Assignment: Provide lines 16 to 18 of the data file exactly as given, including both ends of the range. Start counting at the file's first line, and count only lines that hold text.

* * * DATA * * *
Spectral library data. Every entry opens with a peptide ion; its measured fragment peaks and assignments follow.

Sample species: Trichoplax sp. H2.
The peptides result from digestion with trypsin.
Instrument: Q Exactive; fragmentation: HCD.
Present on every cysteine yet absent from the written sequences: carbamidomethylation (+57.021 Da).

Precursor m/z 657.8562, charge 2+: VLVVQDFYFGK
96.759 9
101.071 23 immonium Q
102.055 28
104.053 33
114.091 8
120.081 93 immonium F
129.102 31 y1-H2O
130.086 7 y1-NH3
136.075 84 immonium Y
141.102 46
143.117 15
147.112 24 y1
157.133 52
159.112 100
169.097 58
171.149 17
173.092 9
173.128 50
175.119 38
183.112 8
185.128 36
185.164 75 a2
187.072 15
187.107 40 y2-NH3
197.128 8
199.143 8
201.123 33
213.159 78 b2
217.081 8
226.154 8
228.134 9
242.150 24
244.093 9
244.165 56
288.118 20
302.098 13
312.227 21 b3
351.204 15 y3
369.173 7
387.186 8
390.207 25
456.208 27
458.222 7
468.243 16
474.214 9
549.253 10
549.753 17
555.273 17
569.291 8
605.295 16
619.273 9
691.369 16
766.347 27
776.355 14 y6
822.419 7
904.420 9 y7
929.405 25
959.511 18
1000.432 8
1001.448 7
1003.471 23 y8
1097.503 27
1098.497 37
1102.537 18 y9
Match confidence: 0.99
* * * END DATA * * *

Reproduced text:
141.102 46
143.117 15
147.112 24 y1